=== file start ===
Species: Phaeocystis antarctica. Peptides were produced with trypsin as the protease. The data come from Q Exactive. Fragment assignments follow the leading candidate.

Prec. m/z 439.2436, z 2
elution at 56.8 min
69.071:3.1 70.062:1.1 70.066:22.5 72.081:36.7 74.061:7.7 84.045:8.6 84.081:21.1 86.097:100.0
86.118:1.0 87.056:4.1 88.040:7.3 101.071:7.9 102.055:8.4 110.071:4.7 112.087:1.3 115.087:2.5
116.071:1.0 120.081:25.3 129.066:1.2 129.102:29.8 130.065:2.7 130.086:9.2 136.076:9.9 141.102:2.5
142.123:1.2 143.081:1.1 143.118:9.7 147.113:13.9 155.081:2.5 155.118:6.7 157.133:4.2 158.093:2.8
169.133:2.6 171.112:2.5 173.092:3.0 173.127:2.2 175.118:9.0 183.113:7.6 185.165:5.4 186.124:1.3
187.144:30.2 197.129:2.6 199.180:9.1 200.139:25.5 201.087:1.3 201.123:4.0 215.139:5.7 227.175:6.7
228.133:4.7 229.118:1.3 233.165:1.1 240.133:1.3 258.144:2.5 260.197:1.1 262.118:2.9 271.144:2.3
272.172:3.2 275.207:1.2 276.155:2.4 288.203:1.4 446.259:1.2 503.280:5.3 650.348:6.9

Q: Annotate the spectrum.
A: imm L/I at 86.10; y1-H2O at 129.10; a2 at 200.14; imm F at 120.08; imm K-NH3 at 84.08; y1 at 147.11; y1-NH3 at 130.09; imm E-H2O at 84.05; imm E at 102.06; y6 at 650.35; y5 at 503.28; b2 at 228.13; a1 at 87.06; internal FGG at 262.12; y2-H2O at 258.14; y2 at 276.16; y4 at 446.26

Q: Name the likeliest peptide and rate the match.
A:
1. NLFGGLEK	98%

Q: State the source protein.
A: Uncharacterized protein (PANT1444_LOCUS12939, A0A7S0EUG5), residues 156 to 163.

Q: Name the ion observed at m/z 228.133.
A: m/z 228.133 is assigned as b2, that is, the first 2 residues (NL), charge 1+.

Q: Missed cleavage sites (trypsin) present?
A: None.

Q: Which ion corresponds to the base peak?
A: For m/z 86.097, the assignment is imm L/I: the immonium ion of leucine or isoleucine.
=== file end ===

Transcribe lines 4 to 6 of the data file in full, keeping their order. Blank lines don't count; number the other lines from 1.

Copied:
69.071:3.1 70.062:1.1 70.066:22.5 72.081:36.7 74.061:7.7 84.045:8.6 84.081:21.1 86.097:100.0
86.118:1.0 87.056:4.1 88.040:7.3 101.071:7.9 102.055:8.4 110.071:4.7 112.087:1.3 115.087:2.5
116.071:1.0 120.081:25.3 129.066:1.2 129.102:29.8 130.065:2.7 130.086:9.2 136.076:9.9 141.102:2.5